The governor of Arkansas says the federal government’s lax approach to marijuana is to blame for the growing number of states that are enacting legalization.
“Whenever there’s not a clear federal position on legalization of marijuana, legalization of drugs, if there’s not a clear federal position, then there’s going to be a continued erosion and movement toward legalization of marijuana at the state level,” Gov. Asa Hutchinson (R) told The Washington Post’s Bob Costa.
While President Donald Trump’s first attorney general, Jeff Sessions, rescinded formal Obama-era guidance that directed federal prosecutors to generally not interfere with state cannabis laws, the current administration has nonetheless refrained from launching any kind of full-scale crackdown on local policies or people complying with them.
“As long as the federal government is saying, ‘We’re just going to turn a blind eye to whatever the states say,’ then it’s going to continue that pressure—because there’s so many dollars that go with that, that they’re going to continue to have those initiatives,” Hutchinson said in the interview last week. “There are going to be huge advertising dollars that go with it, and if the federal government does not take a clear position, they’ll probably continue to pass.”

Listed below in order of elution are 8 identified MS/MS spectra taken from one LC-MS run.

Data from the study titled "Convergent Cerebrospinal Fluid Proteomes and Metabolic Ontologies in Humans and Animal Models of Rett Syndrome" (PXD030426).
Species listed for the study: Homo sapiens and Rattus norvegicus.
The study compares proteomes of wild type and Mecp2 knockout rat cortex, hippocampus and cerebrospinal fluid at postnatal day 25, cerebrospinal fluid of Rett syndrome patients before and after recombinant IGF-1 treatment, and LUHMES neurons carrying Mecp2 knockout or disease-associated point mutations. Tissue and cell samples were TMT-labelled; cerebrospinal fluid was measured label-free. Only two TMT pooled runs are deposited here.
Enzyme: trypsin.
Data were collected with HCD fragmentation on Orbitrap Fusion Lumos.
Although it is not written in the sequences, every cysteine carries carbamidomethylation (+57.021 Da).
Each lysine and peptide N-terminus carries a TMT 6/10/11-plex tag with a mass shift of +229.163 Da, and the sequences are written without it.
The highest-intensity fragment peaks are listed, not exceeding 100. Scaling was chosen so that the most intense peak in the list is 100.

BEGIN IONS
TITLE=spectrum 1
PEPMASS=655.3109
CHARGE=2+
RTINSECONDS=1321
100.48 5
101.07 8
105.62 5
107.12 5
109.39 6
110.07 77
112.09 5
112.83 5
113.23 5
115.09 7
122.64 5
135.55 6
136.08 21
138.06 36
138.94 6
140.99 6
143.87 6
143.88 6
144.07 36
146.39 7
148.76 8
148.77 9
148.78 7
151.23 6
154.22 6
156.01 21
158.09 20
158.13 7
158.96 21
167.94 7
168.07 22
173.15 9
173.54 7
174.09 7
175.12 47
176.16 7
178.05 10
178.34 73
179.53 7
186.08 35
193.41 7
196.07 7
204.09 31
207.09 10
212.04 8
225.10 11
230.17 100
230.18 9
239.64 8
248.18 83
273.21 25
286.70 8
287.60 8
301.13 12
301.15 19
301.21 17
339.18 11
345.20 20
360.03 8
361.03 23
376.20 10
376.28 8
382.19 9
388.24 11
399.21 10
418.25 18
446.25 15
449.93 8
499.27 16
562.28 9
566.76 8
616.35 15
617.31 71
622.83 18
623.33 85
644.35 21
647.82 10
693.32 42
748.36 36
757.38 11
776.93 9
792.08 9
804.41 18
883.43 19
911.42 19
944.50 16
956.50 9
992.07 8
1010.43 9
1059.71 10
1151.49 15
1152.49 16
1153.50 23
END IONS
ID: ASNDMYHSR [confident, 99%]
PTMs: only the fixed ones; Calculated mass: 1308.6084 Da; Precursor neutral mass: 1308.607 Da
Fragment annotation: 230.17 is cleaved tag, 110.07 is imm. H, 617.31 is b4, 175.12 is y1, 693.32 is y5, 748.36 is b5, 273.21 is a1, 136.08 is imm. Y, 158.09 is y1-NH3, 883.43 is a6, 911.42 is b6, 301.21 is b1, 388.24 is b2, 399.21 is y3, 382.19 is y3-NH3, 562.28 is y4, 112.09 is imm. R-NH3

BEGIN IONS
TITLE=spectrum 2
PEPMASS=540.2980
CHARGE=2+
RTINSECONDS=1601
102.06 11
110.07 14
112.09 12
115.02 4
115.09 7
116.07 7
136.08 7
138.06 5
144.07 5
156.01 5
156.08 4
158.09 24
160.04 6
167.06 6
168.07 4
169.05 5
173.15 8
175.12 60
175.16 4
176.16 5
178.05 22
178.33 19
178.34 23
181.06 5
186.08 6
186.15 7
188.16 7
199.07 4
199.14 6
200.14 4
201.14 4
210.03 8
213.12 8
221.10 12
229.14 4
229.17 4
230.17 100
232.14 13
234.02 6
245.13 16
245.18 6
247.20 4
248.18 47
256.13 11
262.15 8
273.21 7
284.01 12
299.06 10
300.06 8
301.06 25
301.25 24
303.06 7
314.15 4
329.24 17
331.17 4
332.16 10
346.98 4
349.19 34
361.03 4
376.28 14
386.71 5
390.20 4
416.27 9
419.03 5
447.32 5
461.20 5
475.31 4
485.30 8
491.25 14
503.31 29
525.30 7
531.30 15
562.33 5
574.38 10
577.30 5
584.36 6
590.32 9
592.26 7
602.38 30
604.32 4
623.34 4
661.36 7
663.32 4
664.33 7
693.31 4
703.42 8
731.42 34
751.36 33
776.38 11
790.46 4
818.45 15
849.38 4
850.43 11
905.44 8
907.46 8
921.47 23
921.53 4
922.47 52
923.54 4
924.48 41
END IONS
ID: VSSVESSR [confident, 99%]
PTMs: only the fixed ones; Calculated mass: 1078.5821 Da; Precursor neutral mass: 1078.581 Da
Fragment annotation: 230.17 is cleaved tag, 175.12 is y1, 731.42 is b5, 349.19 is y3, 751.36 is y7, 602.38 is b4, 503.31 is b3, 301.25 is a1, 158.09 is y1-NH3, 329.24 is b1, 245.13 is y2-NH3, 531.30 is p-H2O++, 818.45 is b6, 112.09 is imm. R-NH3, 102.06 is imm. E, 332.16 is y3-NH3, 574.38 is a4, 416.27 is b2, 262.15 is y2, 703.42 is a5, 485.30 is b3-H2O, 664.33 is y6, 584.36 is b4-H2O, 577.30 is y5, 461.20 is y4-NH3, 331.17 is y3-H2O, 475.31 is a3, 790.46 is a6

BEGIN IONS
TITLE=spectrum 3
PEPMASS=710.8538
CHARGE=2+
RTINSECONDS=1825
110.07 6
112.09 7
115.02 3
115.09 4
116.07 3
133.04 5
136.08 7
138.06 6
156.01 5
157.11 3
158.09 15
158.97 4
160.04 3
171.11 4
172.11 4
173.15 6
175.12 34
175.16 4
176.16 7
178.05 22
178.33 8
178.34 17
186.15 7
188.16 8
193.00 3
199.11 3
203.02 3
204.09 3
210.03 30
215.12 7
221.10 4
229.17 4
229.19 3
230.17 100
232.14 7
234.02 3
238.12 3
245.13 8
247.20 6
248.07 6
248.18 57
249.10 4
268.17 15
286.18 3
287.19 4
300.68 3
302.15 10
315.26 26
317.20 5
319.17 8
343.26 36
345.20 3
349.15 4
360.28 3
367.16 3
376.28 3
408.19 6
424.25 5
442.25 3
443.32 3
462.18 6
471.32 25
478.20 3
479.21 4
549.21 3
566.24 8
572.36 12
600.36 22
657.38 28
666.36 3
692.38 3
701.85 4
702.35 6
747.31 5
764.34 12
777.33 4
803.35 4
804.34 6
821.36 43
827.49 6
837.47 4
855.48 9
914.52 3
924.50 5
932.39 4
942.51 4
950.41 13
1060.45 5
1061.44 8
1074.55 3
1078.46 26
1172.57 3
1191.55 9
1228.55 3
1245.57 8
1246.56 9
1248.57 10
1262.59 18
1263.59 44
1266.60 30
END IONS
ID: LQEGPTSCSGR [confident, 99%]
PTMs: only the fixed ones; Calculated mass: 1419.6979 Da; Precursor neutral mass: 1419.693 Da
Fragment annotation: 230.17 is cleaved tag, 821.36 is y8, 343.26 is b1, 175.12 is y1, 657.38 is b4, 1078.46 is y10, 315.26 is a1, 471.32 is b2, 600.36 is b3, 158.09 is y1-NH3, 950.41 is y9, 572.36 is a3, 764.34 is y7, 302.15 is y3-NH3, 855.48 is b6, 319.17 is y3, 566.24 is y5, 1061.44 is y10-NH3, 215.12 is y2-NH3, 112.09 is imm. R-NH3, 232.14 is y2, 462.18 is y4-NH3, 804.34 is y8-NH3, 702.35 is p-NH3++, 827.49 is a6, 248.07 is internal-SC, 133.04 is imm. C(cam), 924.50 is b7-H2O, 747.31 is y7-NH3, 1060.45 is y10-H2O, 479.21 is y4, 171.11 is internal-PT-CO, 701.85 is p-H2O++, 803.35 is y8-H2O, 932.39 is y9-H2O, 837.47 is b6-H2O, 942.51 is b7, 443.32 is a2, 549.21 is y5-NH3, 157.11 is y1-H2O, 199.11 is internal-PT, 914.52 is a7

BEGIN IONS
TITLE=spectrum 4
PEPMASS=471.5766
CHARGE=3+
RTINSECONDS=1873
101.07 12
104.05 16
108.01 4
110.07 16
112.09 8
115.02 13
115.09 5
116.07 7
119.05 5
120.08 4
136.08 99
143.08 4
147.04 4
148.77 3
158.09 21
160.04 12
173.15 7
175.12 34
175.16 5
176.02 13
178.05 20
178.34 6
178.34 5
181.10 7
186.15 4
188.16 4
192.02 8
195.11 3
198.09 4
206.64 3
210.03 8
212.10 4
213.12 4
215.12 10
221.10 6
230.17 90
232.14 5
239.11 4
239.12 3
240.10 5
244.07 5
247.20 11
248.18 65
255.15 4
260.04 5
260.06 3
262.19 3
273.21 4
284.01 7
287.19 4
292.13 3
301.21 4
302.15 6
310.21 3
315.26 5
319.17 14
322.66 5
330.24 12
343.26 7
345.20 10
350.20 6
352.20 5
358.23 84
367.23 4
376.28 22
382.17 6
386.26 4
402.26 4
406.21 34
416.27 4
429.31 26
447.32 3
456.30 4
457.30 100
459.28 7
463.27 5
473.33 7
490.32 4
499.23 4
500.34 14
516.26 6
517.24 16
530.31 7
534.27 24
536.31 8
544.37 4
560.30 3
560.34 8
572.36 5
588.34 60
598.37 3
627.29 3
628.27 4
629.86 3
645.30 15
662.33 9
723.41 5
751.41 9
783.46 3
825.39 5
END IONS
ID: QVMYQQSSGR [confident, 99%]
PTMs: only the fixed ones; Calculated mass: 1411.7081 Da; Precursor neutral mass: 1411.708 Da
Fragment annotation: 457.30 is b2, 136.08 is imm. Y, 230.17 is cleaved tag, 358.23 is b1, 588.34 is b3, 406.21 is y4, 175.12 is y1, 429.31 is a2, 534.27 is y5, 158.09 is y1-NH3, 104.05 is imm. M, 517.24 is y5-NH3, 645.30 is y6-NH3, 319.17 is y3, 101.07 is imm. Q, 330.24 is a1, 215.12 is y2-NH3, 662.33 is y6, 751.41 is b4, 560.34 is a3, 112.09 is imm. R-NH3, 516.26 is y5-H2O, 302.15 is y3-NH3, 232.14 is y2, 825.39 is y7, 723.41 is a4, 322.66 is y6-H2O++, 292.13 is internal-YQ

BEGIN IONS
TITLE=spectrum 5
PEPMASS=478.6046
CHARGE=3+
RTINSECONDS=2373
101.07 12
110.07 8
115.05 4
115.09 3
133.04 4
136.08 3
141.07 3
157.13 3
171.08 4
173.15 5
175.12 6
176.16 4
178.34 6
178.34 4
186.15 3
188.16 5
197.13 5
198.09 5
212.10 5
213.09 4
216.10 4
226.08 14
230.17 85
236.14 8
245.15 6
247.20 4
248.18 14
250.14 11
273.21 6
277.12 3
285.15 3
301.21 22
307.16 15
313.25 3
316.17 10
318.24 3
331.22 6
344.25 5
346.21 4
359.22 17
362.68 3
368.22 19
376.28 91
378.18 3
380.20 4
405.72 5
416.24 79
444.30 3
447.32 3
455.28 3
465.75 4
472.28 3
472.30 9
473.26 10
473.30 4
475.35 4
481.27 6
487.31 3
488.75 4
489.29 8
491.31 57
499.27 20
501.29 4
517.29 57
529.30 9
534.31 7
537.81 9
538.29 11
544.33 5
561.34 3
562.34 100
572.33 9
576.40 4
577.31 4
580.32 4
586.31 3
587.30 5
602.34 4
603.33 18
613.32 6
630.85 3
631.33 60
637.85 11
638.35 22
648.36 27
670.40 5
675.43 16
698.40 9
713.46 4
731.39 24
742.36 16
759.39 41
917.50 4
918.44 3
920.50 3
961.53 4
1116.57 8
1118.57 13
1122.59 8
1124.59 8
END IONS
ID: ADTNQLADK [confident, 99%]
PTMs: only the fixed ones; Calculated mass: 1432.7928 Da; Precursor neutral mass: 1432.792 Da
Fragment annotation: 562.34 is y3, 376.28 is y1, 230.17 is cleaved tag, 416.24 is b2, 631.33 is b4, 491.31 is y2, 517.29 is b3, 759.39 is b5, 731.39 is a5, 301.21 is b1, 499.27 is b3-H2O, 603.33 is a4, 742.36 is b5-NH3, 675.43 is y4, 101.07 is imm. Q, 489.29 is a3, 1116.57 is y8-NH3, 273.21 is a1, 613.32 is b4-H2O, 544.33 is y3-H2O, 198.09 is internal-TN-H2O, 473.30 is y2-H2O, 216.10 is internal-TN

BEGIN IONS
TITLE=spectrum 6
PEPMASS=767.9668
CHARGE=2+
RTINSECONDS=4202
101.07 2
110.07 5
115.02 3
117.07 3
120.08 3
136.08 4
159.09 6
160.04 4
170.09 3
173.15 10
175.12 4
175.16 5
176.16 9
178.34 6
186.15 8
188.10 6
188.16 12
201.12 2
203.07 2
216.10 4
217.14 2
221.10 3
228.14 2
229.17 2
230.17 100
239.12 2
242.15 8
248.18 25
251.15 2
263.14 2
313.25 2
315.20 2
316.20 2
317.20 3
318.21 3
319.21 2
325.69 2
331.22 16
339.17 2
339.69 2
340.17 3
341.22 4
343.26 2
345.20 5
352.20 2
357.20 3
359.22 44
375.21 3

Arkansas voters approved a medical cannabis ballot measure in 2016.
Hutchinson, who served as head of the Drug Enforcement Administration (DEA) under President George W. Bush, noted in the Post interview that Arkansas activists tried to place a marijuana legalization measure on the state’s ballot this year. They were not able to collect enough signatures to qualify amid the coronavirus pandemic and resulting social distancing measures, however.
“They were not successful, but we know that they will come back,” Hutchinson said.
During the Bush administration, Hutchinson oversaw DEA raids of medical cannabis dispensaries in California.
Voters in five more states approved ballot initiatives to legalize marijuana in some form this month, with Oregon and Washington, D.C. voters passing broader drug policy reform measures.